For decades, Senegal’s Baaba Maal has been one of the most passionate and powerful musical advocates for a modern Africa, yet devotedly tied to its traditions. With "Fulani Rock," the opening song of his 11th album, he digs deep into his heritage — his Fulani people are one of the ancient nomadic lines at the heart of the region’s culture. And he does it in a powerful rock context, the rhythms at once ancient (conveyed on a djembe drum by cohort Mamadou Sarr) and right-now (swirls of electric guitars). Most pointedly, he sings in the Fulani language, something in itself often marginalized by modern life:

"Language is a weapon," he writes in the liner note for the song. "I’m not using it to destroy, but to build bridges and bring people together. I am a messenger of the people so every one’s voice can be heard. It is my duty and honour to use my voice to represent my people."

But as with much of Maal’s music, this is not just a West African album, let alone a Fulani one, but a truly international presentation. Much of the album, including "Fulani Rock," was recorded in sessions both in Dakar and London. Producing is Johan Hugo of the young South African rock-influenced band the Very Best, and his and Maal’s global view is heard on such songs as "Lampenda," at once an ode to fisherman (Maal comes from a family of fisherman) and an uplifting anthem of international scope. Despite having words that Maal says cannot be translated into English, the song could stand nicely alongside U2, Coldplay or Mumford and Sons.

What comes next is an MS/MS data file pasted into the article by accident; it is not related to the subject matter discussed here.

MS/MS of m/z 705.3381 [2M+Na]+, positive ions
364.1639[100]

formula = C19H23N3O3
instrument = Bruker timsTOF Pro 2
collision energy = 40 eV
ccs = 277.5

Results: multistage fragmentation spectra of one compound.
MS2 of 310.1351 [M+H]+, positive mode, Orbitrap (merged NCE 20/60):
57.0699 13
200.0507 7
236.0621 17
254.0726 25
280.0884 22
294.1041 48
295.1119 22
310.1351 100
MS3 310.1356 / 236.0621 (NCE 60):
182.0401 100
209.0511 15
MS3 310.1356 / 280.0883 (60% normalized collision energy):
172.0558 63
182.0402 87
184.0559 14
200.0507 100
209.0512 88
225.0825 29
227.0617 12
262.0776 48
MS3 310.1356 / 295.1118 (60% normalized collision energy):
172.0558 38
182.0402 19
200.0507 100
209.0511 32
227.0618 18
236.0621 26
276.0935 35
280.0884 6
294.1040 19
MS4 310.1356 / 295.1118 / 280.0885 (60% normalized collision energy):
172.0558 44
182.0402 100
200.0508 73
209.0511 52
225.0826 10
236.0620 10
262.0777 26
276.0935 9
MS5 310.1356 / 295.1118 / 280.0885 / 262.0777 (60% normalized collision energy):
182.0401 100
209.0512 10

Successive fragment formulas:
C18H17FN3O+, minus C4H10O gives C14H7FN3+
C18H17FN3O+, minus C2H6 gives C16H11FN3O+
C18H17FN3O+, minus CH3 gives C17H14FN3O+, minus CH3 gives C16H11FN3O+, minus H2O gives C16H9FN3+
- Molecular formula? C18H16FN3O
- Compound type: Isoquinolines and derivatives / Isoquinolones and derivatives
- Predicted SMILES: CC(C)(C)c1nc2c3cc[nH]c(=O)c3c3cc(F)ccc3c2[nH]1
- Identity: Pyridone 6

For good measure, Mumford’s banjo man Winston Marshall guests on the title song, the result of Hugo bringing Marshall to Maal’s Blues du Fleuve Festival in Northern Senegal back in 2013. In the song "Traveller," Maal’s voice often floats in a cry at once joyful and sad, the banjo (which, of course, is descended from West African origins) an echo of many traditions at once.

The album ends with twin songs "War" and "Peace," both with words written and dramatically, very dramatically, spoken by poet Lemn Sissay, born and raised in England but of Ethiopian heritage and the official poet of the 2012 London Olympics. Language, this time English, is no less a weapon, and the music, this time very traditional-sounding, is no less an embrace reaching across any and all cultural borders.